Six thousand farmers. Nearly 1 million acres. Thanks to CFAES, there’s a growing army now at work to make Ohio’s water cleaner.
Posts Tagged ‘sustainable agriculture’
CFAES’s Jay Martin, an ecological engineer, has been picked to lead Ohio State’s new Field to Faucet water quality program. A response to last summer’s Toledo water crisis and ongoing algal bloom problems in Lake Erie and other lakes, the $1 million program aims to ensure safe drinking water while maintaining productive, profitable farming. “Solving the water quality problem in Ohio will take many minds,” said CFAES Dean Bruce McPheron. “Jay has the ability to bring people together.” Read the story …
Ohio State’s Xiao (Peter) Yang presents “Evolutionary Impacts Caused by Transgene Flow into Rice Wild Relatives” from 11:30 a.m. to 12:25 p.m. Wednesday, April 22, in the spring seminar series by CFAES’s Department of Horticulture and Crop Science. Learn more. Yang is a postdoctoral researcher in the lab of Allison Snow, Department of Evolution, Ecology and Organismal Biology.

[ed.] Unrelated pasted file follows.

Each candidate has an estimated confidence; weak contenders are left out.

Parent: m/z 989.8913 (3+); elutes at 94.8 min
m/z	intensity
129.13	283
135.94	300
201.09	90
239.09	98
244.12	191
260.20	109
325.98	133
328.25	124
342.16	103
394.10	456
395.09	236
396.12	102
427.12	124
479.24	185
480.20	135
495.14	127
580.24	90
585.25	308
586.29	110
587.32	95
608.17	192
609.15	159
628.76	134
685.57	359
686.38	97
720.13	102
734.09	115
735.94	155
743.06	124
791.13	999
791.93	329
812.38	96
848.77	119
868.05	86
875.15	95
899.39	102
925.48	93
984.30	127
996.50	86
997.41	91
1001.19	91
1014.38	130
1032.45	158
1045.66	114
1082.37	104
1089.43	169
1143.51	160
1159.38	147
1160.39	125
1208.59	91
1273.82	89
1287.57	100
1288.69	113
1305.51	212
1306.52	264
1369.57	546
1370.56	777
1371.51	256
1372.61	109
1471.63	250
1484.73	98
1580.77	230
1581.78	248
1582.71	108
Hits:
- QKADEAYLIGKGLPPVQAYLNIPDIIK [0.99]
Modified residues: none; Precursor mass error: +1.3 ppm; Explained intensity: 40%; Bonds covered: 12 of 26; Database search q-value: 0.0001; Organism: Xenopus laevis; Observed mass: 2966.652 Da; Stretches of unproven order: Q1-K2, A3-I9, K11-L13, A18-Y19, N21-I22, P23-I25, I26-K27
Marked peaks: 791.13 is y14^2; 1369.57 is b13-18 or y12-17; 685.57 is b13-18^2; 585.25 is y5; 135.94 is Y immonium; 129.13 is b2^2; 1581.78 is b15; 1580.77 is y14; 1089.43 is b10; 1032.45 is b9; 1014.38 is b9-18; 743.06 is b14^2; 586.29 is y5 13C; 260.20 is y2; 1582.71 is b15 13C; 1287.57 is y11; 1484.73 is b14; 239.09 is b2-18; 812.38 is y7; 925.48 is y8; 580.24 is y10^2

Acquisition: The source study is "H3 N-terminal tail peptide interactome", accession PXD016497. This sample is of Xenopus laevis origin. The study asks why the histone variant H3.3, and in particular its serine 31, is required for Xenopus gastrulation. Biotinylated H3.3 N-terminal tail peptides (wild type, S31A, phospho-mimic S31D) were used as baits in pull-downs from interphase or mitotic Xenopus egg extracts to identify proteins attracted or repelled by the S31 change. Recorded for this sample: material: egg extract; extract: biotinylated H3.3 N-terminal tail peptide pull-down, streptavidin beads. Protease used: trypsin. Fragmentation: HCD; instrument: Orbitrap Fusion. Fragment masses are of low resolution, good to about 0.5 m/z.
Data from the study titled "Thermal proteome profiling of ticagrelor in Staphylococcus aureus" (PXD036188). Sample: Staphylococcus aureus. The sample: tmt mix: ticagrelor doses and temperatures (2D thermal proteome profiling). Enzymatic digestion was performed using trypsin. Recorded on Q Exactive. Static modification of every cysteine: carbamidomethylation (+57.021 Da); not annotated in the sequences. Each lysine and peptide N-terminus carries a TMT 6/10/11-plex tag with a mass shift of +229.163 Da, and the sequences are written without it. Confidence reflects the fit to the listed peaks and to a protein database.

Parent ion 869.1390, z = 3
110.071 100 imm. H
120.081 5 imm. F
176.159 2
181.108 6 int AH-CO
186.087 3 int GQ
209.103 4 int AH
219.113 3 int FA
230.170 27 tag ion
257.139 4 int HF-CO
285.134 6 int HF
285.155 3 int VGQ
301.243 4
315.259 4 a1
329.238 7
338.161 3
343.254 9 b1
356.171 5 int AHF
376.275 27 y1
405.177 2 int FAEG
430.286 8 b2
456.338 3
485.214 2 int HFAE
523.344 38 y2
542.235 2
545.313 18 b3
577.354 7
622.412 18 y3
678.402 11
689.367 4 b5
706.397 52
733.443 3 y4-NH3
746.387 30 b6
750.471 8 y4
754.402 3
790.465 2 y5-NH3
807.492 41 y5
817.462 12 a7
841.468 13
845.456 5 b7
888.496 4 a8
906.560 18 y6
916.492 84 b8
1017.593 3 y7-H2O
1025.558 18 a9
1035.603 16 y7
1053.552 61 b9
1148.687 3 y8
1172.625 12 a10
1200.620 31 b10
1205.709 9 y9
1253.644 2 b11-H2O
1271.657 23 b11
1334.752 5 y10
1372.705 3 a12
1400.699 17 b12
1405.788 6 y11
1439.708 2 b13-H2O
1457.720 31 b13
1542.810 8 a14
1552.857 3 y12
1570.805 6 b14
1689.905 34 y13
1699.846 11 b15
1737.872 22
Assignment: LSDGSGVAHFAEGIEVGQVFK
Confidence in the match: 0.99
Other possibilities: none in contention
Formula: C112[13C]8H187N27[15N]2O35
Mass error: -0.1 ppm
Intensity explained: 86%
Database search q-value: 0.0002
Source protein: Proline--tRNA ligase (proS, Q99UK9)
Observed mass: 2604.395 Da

A recent USDA grant is good news for hungry people in northeast Ohio, for farmers in the region and for efforts to grow the connection between them. The Cuyahoga County office of CFAES’s outreach arm, OSU Extension, is involved. So is the Cleveland-Cuyahoga County Food Policy Coalition, which the Cuyahoga County office helps convene. Find details in an April 2 story in Ohio’s Country Journal. Read more about the coalition and its work fighting food deserts in Cleveland in the spring issue of CFAES’s Continuum magazine, coming in June.
Biofuels, bioproducts and growing the crops needed to make them in Ohio are the focus of a CFAES workshop April 9. Among the topics: Growing switchgrass (shown here) to make ethanol and growing dandelions and guayule for rubber and latex. Read the press release. Check out the speakers and topics in the flier. It’s free, but sign up by Monday, April 6, if you want the free lunch. (Photo: iStock.)
CFAES’s Ohio State University South Centers will hold a workshop this Thursday, March 19, on growing “super berries” (such as the goji berries shown here) in Ohio. Details. The centers are in Piketon. (Photo: iStock.)
Interesting NBC News story this morning. Scientists speaking at the American Association for the Advancement of Science annual meeting say climate change has moved America’s breadbasket north — North Dakota now produces more wheat than Kansas; the corn and soybelt belts have pushed into Canada. What does this hold for farms and farmers, consumers and food security, and the research that supports them? From the story: “The experts said heading off a food crisis will require changes in every aspect of production and consumption. ‘Adaptation strategies should be under way,” (Berkeley Lab scientist Michael) Wehner said. ‘Denying this, I think, is a disservice to the public.’ ”